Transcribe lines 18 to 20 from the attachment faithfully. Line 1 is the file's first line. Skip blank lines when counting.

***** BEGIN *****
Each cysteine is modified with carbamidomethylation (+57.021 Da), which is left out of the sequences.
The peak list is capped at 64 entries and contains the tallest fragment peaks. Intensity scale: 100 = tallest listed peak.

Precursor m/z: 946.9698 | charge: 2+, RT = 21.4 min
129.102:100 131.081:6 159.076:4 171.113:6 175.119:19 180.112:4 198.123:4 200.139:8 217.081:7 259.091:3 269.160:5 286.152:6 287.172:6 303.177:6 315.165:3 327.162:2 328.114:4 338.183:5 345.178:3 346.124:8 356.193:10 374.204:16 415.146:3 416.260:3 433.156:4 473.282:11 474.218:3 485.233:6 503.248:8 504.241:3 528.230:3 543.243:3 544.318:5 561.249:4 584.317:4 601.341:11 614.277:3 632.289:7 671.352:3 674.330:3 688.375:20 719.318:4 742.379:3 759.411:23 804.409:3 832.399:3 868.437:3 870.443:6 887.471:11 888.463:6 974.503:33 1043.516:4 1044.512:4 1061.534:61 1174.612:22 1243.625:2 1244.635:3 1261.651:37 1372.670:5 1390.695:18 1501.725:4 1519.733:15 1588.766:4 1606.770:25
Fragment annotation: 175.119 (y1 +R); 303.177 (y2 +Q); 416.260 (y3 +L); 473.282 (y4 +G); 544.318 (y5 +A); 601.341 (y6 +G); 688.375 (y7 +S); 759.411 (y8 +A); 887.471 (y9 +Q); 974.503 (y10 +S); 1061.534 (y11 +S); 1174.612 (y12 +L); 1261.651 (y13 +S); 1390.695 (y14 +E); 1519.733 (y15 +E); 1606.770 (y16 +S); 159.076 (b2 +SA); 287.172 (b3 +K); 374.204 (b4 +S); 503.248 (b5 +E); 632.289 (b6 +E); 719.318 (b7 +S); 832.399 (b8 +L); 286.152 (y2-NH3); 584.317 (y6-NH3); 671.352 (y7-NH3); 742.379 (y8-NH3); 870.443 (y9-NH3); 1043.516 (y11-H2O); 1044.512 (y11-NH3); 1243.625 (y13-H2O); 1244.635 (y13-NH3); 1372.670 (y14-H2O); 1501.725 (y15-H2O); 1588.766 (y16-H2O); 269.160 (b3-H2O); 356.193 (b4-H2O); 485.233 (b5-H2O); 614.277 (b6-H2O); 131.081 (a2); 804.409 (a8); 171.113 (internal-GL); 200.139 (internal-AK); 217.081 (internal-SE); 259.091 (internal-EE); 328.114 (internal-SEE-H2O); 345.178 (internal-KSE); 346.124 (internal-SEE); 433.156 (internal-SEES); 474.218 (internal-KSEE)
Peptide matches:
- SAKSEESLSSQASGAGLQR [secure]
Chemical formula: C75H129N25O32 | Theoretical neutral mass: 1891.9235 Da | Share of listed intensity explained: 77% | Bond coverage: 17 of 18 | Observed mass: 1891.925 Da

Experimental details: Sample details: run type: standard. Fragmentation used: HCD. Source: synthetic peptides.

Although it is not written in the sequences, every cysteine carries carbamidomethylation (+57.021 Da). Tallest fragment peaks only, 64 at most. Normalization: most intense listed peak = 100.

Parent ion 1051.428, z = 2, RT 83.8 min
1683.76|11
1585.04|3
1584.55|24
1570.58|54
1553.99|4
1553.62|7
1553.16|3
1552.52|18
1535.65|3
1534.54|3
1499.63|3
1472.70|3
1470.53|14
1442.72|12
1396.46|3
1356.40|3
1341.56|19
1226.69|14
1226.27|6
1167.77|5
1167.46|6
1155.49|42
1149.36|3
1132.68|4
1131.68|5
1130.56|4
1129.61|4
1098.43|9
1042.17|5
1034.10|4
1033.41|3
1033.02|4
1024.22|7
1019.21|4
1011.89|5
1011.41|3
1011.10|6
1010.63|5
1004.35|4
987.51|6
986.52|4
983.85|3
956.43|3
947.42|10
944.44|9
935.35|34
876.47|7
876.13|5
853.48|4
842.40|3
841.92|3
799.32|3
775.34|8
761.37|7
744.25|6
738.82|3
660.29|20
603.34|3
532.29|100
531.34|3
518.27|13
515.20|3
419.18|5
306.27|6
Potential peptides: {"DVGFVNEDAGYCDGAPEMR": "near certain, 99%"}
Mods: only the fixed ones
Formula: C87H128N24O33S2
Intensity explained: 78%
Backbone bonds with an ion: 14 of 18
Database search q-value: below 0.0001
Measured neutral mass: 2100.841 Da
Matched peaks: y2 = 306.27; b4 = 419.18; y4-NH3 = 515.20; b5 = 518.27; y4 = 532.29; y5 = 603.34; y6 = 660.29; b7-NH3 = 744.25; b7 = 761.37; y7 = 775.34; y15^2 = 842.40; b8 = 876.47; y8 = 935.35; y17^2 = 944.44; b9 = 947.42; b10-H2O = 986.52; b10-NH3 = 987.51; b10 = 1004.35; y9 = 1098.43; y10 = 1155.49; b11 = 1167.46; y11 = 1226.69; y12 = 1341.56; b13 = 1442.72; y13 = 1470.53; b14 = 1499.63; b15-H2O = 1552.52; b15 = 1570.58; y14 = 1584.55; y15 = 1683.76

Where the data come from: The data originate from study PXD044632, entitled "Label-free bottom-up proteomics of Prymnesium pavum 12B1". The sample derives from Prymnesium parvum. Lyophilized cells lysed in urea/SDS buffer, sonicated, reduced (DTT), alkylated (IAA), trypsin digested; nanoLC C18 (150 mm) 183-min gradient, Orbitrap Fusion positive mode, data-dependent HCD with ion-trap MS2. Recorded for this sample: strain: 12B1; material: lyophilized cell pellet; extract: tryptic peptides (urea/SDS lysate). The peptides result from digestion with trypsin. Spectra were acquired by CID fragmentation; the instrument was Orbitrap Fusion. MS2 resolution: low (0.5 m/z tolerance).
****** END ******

1553.16|3
1552.52|18
1535.65|3